At a protest I attended recently in solidarity for Palestine in Wellington, the MC stated that not only was the act of gathering together special and an act of solidarity, but that it is powerful and an act that demonstrates to systems of domination the importance of collectivity. It also reminded me of what the theorist Judith Butler meant when describing the importance for individuals experiencing precarity to “..make alliances with other populations broadly characterised as precarious.” When we gather together and form alliances against systems of domination we are always aware of the precarity of our existence. This is because in our society not all bodies are given the same rights and whose body can be recognised, made legible and who is able to live with dignity is dependent upon our material conditions. Who is excluded and who is given the agency of visibility are issues we must face in order to secure a space where communities can come together, because when despair takes hold we cannot form communities of resistance.[12] We need to imagine spaces where we might be able to hold each other, which is as the Brazilian educator Paulo Freire reminds us, “…without a vision for tomorrow, hope is impossible”. [13]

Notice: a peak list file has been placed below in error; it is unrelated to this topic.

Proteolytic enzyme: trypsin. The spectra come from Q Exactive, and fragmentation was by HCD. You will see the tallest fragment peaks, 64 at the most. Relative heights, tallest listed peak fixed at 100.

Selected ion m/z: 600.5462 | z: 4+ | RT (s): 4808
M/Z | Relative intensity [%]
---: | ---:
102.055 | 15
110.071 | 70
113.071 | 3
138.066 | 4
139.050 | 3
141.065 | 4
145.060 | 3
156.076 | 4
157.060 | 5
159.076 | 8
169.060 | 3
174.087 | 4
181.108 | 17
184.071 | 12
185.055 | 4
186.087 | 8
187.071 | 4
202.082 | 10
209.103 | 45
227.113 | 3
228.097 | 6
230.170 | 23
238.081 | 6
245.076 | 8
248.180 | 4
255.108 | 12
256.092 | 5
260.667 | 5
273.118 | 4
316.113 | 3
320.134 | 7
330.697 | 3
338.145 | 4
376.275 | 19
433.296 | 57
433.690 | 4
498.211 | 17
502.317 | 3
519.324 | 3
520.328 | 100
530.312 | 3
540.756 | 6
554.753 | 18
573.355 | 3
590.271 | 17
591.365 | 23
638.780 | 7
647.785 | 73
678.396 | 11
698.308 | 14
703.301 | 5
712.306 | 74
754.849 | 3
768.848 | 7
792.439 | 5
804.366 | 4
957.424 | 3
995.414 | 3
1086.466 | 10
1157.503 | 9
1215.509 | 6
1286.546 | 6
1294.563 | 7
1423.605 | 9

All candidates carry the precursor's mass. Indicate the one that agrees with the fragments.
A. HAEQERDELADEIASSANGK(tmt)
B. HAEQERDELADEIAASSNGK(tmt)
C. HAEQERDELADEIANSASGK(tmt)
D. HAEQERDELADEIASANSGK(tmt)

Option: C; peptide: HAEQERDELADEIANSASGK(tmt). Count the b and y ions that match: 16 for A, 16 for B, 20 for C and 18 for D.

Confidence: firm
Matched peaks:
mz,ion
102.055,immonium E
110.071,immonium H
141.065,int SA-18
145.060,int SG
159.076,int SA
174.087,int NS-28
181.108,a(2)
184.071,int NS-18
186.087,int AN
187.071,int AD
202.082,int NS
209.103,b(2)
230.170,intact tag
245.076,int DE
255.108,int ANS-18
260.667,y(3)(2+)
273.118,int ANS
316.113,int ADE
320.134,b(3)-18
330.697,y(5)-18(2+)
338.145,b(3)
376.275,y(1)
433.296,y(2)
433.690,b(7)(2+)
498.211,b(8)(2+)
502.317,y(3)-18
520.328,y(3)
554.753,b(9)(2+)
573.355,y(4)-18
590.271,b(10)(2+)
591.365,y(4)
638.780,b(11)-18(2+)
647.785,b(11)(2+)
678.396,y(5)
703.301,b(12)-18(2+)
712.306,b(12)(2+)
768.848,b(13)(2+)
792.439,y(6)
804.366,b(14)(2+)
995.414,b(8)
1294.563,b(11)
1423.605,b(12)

Recently I went to the Victoria and Albert Museum in London. I went into this space uncomfortable at what I might find and thinking about the different communities who have been collected and studied through the British colonial project. I went into a room titled simply ‘South Asia’ that contained a number of textiles, ceramics, and paintings from across the Indian subcontinent south of the Himalayas, including India, Pakistan, Nepal, Bangladesh, Sri Lanka and Afghanistan. My heart sank seeing these objects and seeing words such as “gifted”. I tried to imagine the communities that had had their lands, resources and cultural objects taken and what they must have felt in that moment. While trying to be critical of how this collection had formed I looked across the room and started to notice a number of families who belonged to these places—perhaps they were just visiting the city or maybe they lived in London and were encountering ancestors and the objects that they used or were sacred to them. The delight I saw in their faces as they were able to see themselves and their ancestors inside these vitrines softened my initial scepticism. I started to then think about my own position as belonging to both the colonised and the coloniser, how do I locate myself in this context and what do I share with these people looking at these objects. The more I wondered the more I realised the ways in which communities are never static, and are always in motion. Whether that be as a Whatsapp group chat, a knitting club, a group of artists sharing an exhibition space or a family looking at textiles from the different parts of the world they or their ancestors had come from. The idea of community is both material and immaterial. It is illusive to describe, and has been disrupted by violent colonial forces, kept apart by time zones, or stretched across oceans through migration both by choice and force. We were sometimes also collected and studied as anomalies or curiosities that sat outside of dominant hegemonies that governed the rights for some of us to exist as human, and not property. The Regional Assembly knotted together all of these complex, challenging and at times confronting contradictions. We were all existing in the current forms of our societies, however clunky, and simultaneously aware of our need to belong and find people to share these worlds with. This was never going to be a linear conversation. What struck me by the end was that although there are always difficulties we have to negotiate communities from the parts of who we are as humans, even when we seek opacity or resist forms of subjugation or classification. Ultimately the desire to belong, to share and to be a part of a network of people is something we all hold.